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Athens city councilmember conceptualizes justice and plays the harp at Arts West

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Former Lawyer Pat McGee plays the harp

City Councilmember Pat McGee gave a speech Friday about the nature of justice at Athens’ Arts West.

City Councilmember, longtime student defense lawyer and part-time alchemist Pat McGee spoke about justice and performed medieval songs on a harp Friday at Arts West, the Athens community arts facility.

The speech — titled “The Alchemy of Justice” — was part of The Creative Mornings Athens, a multinational lecture series program with hundreds of global chapters.

McGee, who is running for re-election to his at-large City Council seat this fall, opened the speech by explaining how his former profession as a lawyer influenced his concept of justice.

“Asking a lawyer to talk about justice is a lot like, and I hate to say this, asking a prostitute to talk about love,” he said.

McGee is a recently retired lawyer from Ohio University’s center for student legal services, an office that provides students with a lawyer if they find themselves in legal trouble. He practiced law for 41 years.

He described the cynicism lawyers often feel toward the concept of justice.

“We tend to be so cynical in our profession, and it’s the cynicism that we have to be so careful about, because justice is ultimately the pot of gold that we’re looking for,” McGee said.

McGee’s speech, as its title suggests, related alchemy, the act of transforming matter (such as turning lead to gold), to justice. Alchemy is a precursor to modern chemistry.

“The alchemy that I practice, and I practice with the ‘family of fire,’ as it’s called, is often a personal transformation of matter into spirit,” McGee said. “So the alchemy that I’m talking about is about seeking something higher.”

The former lawyer revealed he partakes in a three day ritual, during which he and other participants chant, dance, sing, and spiritually open themselves up to one another.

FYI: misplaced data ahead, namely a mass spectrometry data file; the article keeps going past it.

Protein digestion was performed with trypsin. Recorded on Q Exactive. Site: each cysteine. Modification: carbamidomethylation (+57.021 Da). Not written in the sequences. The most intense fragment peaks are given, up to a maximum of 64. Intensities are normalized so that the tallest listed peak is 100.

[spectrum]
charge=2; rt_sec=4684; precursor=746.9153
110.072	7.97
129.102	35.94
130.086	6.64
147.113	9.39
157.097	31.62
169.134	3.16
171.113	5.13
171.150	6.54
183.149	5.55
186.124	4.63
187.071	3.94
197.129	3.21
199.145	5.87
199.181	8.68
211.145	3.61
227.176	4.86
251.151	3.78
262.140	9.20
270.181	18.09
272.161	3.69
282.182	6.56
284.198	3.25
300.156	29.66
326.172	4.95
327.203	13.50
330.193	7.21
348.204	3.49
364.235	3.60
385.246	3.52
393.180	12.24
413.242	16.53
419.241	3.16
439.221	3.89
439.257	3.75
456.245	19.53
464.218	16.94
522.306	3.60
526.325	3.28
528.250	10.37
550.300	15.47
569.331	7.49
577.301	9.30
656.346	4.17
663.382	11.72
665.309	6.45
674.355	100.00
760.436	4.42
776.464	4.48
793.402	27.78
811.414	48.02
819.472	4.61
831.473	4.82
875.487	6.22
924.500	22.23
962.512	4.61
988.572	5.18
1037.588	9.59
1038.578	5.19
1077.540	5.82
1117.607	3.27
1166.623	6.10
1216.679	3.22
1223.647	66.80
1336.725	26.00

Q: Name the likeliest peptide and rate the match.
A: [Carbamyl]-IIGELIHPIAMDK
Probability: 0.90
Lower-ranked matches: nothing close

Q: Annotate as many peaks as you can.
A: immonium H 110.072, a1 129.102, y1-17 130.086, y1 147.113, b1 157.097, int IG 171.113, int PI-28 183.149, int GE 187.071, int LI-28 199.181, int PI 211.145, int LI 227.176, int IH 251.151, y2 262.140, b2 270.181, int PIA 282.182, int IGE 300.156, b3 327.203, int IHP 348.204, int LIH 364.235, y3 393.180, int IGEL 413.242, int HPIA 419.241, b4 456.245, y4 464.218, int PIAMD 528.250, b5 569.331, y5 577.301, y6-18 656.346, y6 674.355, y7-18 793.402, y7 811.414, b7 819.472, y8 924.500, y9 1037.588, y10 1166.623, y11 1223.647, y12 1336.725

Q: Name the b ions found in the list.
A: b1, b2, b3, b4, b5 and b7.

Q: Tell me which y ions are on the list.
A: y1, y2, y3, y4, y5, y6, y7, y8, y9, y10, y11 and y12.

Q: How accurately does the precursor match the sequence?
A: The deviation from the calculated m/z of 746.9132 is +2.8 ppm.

“Basically, you have to do something that’s going to take the lead out,” McGee said.

McGee repeated that justice is the gold at the end of an alchemist’s quest for transformation. He then outlined the difference between justice and the law.

“The conflict here is basically because I’m a lawyer, and there’s a difference between justice and the law, and that’s something everyone needs to understand,” McGee said.

The City Councilmemeber also played the song “Ju Nus Hons Pris,” (English: No Man Who is a Prisoner) on harp, among other songs. This song was written by King Richard the Lionheart of England, while he was trapped in prison in the late 11th century.

The tune is a lamentation by the king on his captivity in prison and the sense of abandonment he felt at the hands of his subjects and family.

McGee related this to justice by addressing the circumstances of the song’s creation, and the indignation felt by the king.

“While the king of England was in prison, he wrote to his subjects asking them to ransom him,” McGee said.

Below is an excerpt of a translation:

No prisoner can tell his honest thought

Unless he speaks as one who suffers wrong;

But for his comfort as he may make a song.

My friends are many, but their gifts are naught.

Shame will be theirs, if, for my ransom, here
—

I lie another year.

Ultimately, McGee concluded that justice is an unattainable goal — an aspiration just beyond the grasp of humanity.

“Justice is an elusive thing that we will seek, but never find,” McGee said. “Conflict will always exist, tyranny will always exist, injustice will always exist.”

McGee ended his speech and harp performance with a message of wisdom for the audience:

“May you heal, may we all know justice, and may we learn that life is short and we have so much more to give to each other and for each other.”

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